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Lingnan’s Liberal Arts Education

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Lingnan University

Management skills brushed up by Lingnan education

PUBLISHED : Wednesday, 01 March, 2017, 2:41pm
UPDATED : Friday, 16 June, 2017, 3:07pm

[Sponsored article]

Amelia Cho

Programme pursued at Lingnan University: Bachelor of Business Management 1981

Present career: Adviser, Element Plus Group (Holdings) Limited

 

Without those four years at Lingnan, my life would not have been the same.

Amelia Cho

 

Amelia Cho started out as the secretary to a business owner in the garment trade before a spur-of-the-moment decision took her to Lingnan. She eventually retired after spending almost 30 years as the director and CEO of a group of office furniture companies based in Hong Kong and mainland China, and is convinced that the Lingnan experience changed her life.

 

‘The four years that changed my life’

“Education is the right way to equip a young person for life,” she says. “The theories are there to support you and it is up to you how you use these later in life, but they helped me a lot. Without those four years, my life would not have been the same,” adds Amelia, who headed the Salotto group in Hong Kong, Beijing, Shanghai, Foshan, and Dongguan before taking early retirement.

She knew from the start she wanted to be in business, but realised, after more than a year in her secretarial job, that she lacked the tools only education can offer to reach management level. Amelia made a last-minute decision to apply for a BA in Business Management at Lingnan. The academic year had already started and students had formed their groups. Amelia’s working experience also set her apart from her peers in the first month. This taught Amelia a vital lesson she would make good use of in business. She not only learned not to give up without a fight, but also to examine problems from different angles and, if one approach failed, to find another. Amelia also realised that joining the student union was the most direct way to meet people, and that working together on projects would lead to friendships.

Lingnan was comparatively small. Students and lecturers stayed close, soon getting to know one another. The experience Amelia gained in working with people helped in organising events like variety shows, folk song evenings and festival celebrations.

To give back to society, Amelia joined the school’s social services. One of her most treasured memories is the pride she felt on the completion of a project to pave a school road in a remote village in Tiu Keng Leng. Amelia enjoyed organising activities, realising how it boosted her time management, teamwork, communication, organisation, and leadership skills. It also provided strong foundations for her future business life working with staff and clients. She immersed herself in her studies, and particularly enjoyed marketing ‑­­ which allowed her imagination to soar ‑ and business management, which taught her the principles, concepts and rules of doing business.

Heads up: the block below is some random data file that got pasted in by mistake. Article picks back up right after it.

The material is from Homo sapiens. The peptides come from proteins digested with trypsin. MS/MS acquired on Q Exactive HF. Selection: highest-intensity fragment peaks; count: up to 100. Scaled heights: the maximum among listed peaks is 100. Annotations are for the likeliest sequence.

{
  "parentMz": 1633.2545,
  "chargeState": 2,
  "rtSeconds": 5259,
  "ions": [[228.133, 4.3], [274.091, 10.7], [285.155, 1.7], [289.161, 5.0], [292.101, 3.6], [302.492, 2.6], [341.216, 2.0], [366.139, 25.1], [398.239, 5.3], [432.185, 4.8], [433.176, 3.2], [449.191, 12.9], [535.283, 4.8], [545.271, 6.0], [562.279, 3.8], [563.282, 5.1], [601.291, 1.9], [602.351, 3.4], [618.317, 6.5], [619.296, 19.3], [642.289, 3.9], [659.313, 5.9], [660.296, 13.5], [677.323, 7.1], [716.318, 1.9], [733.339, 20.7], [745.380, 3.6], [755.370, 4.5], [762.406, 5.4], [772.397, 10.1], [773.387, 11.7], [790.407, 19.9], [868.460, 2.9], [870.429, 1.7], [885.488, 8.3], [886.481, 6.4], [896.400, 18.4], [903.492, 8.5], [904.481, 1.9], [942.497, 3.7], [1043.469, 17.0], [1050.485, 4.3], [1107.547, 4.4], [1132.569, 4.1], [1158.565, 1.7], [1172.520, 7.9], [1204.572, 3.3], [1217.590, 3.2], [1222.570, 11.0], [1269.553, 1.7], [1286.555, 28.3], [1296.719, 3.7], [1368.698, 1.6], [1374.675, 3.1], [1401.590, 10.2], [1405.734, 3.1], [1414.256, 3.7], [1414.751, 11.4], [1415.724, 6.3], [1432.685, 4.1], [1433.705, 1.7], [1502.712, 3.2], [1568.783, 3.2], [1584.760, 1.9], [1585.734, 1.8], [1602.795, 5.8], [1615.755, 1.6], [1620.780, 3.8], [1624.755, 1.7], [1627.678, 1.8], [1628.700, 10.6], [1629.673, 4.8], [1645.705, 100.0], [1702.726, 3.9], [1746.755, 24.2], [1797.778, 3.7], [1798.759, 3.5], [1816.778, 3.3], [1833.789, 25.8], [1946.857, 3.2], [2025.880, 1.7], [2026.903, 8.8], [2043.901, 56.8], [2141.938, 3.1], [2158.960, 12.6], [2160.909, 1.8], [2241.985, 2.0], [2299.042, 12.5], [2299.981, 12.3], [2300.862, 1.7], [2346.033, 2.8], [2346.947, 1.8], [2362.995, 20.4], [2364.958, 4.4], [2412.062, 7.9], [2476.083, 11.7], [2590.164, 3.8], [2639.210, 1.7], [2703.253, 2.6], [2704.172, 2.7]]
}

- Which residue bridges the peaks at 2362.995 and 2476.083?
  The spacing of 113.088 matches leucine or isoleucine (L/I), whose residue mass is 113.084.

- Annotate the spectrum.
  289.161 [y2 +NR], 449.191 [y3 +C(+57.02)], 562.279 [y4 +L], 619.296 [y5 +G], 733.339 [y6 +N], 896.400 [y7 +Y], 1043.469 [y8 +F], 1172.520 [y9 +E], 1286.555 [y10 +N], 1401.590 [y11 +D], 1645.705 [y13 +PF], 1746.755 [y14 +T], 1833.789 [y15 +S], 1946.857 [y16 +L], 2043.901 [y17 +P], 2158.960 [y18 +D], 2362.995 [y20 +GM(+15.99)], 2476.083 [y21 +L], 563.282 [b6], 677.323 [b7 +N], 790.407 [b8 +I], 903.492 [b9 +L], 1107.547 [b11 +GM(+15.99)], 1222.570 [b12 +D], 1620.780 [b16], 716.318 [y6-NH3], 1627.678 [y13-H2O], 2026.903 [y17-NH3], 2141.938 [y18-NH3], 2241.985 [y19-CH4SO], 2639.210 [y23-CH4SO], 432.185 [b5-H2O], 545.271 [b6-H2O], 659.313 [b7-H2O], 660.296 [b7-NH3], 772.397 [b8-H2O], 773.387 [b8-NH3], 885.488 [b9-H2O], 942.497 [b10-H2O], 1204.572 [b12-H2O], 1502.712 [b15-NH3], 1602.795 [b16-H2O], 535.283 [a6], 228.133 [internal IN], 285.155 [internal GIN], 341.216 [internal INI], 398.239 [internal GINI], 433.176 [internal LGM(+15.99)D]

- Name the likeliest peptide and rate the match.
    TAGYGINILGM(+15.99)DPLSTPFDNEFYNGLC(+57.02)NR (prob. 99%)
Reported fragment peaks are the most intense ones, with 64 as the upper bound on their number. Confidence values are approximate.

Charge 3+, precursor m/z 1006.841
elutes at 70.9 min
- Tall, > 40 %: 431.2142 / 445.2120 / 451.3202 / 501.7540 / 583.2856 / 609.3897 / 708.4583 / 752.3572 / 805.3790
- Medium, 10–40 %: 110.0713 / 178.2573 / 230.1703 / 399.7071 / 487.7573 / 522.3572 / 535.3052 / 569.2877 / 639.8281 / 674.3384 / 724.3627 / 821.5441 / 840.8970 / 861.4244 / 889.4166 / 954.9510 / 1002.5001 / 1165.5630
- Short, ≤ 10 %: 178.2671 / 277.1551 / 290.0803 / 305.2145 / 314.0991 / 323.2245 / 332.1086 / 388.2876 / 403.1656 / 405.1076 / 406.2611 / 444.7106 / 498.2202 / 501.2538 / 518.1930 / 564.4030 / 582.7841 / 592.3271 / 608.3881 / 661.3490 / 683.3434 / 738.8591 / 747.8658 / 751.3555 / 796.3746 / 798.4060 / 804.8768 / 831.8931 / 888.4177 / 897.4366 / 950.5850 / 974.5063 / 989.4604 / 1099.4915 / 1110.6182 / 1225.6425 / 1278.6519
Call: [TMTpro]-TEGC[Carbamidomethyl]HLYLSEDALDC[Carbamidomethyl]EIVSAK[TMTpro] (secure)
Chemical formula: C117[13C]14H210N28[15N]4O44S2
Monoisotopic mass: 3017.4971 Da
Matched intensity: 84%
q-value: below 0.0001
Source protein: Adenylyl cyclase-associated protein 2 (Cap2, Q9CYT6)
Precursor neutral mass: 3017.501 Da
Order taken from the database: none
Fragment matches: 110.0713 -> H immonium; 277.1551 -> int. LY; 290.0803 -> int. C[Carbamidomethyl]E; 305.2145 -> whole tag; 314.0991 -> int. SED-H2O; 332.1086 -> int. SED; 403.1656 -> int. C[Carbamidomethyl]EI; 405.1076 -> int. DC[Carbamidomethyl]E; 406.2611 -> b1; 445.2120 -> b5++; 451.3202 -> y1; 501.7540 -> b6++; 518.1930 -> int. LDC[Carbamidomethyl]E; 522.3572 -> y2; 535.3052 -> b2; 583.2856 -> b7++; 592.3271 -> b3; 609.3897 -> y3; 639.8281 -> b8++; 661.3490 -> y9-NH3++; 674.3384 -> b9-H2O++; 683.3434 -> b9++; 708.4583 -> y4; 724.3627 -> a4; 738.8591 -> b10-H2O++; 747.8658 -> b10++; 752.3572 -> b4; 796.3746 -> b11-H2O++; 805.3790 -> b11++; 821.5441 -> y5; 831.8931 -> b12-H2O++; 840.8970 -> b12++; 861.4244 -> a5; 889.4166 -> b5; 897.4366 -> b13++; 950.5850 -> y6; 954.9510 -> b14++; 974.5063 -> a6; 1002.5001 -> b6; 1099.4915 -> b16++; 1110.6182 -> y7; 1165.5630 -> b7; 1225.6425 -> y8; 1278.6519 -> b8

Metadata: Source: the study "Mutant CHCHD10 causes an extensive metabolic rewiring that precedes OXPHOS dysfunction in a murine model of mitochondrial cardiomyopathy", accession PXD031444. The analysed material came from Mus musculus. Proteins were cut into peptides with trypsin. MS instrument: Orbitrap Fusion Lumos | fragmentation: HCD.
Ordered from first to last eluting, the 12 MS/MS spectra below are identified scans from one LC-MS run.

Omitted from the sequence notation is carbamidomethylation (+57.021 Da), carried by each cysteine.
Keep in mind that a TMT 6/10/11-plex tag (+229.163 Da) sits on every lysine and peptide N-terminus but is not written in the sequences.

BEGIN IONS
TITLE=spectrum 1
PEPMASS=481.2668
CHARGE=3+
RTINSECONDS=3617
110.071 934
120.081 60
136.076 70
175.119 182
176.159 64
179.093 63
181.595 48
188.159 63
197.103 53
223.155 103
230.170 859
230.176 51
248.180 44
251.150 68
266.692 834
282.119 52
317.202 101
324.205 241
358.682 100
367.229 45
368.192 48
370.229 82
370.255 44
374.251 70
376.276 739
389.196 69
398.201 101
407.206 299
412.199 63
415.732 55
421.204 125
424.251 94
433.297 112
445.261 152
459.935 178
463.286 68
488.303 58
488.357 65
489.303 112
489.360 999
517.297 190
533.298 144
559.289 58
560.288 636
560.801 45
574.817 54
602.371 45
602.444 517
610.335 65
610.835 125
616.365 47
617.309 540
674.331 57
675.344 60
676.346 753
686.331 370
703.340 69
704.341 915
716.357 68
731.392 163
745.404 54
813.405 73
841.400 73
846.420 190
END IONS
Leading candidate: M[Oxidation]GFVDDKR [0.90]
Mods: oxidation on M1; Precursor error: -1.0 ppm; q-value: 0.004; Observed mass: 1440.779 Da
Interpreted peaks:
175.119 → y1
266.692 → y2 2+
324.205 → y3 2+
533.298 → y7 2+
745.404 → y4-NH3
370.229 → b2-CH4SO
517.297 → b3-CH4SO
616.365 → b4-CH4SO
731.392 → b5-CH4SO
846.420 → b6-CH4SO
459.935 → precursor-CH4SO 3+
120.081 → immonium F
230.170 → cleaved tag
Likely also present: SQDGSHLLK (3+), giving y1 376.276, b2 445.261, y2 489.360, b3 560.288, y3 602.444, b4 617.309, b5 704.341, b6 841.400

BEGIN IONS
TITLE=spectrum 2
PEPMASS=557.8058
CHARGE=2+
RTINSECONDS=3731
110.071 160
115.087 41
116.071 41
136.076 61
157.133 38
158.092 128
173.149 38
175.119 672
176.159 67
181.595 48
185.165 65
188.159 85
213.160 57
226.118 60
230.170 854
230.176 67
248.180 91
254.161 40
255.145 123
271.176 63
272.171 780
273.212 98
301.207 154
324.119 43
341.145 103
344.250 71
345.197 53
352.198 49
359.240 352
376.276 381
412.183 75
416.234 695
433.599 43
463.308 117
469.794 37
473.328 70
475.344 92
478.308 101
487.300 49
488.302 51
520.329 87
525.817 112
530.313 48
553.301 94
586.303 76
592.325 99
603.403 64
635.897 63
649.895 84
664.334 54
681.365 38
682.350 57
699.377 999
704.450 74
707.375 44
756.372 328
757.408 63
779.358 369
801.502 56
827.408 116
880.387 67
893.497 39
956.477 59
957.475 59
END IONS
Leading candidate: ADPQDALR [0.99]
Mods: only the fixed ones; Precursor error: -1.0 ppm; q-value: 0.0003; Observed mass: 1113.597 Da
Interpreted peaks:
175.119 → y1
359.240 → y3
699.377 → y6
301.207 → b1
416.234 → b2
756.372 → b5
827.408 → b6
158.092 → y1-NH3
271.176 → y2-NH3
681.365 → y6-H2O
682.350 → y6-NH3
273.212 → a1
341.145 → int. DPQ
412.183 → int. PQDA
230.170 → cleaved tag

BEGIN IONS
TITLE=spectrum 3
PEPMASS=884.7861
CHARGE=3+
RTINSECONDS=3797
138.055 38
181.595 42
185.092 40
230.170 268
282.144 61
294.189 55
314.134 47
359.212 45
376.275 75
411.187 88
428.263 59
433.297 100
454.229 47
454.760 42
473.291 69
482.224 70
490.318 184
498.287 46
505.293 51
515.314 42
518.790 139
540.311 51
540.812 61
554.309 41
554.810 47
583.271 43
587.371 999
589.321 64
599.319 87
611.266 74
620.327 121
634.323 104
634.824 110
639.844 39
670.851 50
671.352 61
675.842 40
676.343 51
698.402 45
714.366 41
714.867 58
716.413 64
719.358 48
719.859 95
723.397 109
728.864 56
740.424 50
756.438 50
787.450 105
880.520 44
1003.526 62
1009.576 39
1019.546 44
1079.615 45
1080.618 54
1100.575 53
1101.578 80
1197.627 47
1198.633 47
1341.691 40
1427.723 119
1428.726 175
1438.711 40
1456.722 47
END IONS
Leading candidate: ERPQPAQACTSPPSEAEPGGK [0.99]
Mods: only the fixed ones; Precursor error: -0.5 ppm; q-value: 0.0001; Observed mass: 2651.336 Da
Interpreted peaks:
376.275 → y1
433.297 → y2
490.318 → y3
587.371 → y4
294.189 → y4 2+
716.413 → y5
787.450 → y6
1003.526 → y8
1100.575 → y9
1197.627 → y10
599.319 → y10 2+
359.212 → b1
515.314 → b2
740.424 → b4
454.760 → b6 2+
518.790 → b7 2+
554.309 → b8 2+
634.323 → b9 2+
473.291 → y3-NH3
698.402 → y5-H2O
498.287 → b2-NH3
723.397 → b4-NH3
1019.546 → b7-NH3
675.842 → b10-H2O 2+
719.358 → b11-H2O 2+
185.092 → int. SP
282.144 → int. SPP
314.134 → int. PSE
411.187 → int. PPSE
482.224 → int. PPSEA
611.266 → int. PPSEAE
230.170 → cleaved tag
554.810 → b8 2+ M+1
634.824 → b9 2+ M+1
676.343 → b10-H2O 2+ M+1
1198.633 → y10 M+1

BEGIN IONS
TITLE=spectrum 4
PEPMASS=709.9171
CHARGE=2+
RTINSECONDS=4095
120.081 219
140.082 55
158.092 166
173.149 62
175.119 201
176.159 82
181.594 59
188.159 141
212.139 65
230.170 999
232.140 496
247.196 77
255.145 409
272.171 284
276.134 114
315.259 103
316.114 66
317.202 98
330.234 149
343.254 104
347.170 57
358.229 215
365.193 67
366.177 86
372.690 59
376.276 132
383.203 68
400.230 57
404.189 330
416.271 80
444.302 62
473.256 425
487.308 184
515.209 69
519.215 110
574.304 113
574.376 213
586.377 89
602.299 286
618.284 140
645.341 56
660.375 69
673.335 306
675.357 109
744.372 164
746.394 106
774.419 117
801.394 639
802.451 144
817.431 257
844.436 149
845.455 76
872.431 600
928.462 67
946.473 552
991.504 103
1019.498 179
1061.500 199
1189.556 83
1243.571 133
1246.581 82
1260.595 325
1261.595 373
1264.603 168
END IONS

Falling in love with form and colour

Although she eventually made her career in the furniture business, Amelia insists: “I didn’t choose the industry, the industry chose me.” She fell in love with the forms and colours, and the connection with the art of living. She also loved the better-than-average environment of the high-end office furniture market. In 1987, she joined Hong Kong’s Salotto furniture company which had less than 20 staff at the time, working 10 to 12 hours a day, six days a week ‑ including frequent travel ‑ developed it into a group of companies (with four companies in the mainland) boasting more than 350 employees. Amelia’s management philosophy was based on straightforward principles: establish good relationships between staff and management, be decisive, be transparent in order to avoid speculation and guesswork, and deal with any conflict with staff or clients fairly. In business, she aimed to create win-win situations, while recognising that one cannot always win.

Lingnan taught her the analytical and creative thinking skills that enabled her to develop a vision for the business. In the 1980’s and 90’s, both the economy and the political situation were strong and stable. Amelia’s hard work achieved great results. “I never regretted going back to school,” she says. “If we are not Steve Jobs or Bill Gates, we need education and training in using our brains.” Apart from her education, the support she received from her teachers, classmates and alumni during those years was fundamental to Amelia’s success. As Lingnan is comparatively smaller than other Hong Kong universities, bonding between lecturers and among students is tighter. The annual Lingnan dinners provide a framework for maintaining these relationships.

Now enjoying her retirement, Amelia is happy to share her wisdom as a consultant to young business owners, helping their business to move forward. 

Liberal Arts Education in Lingnan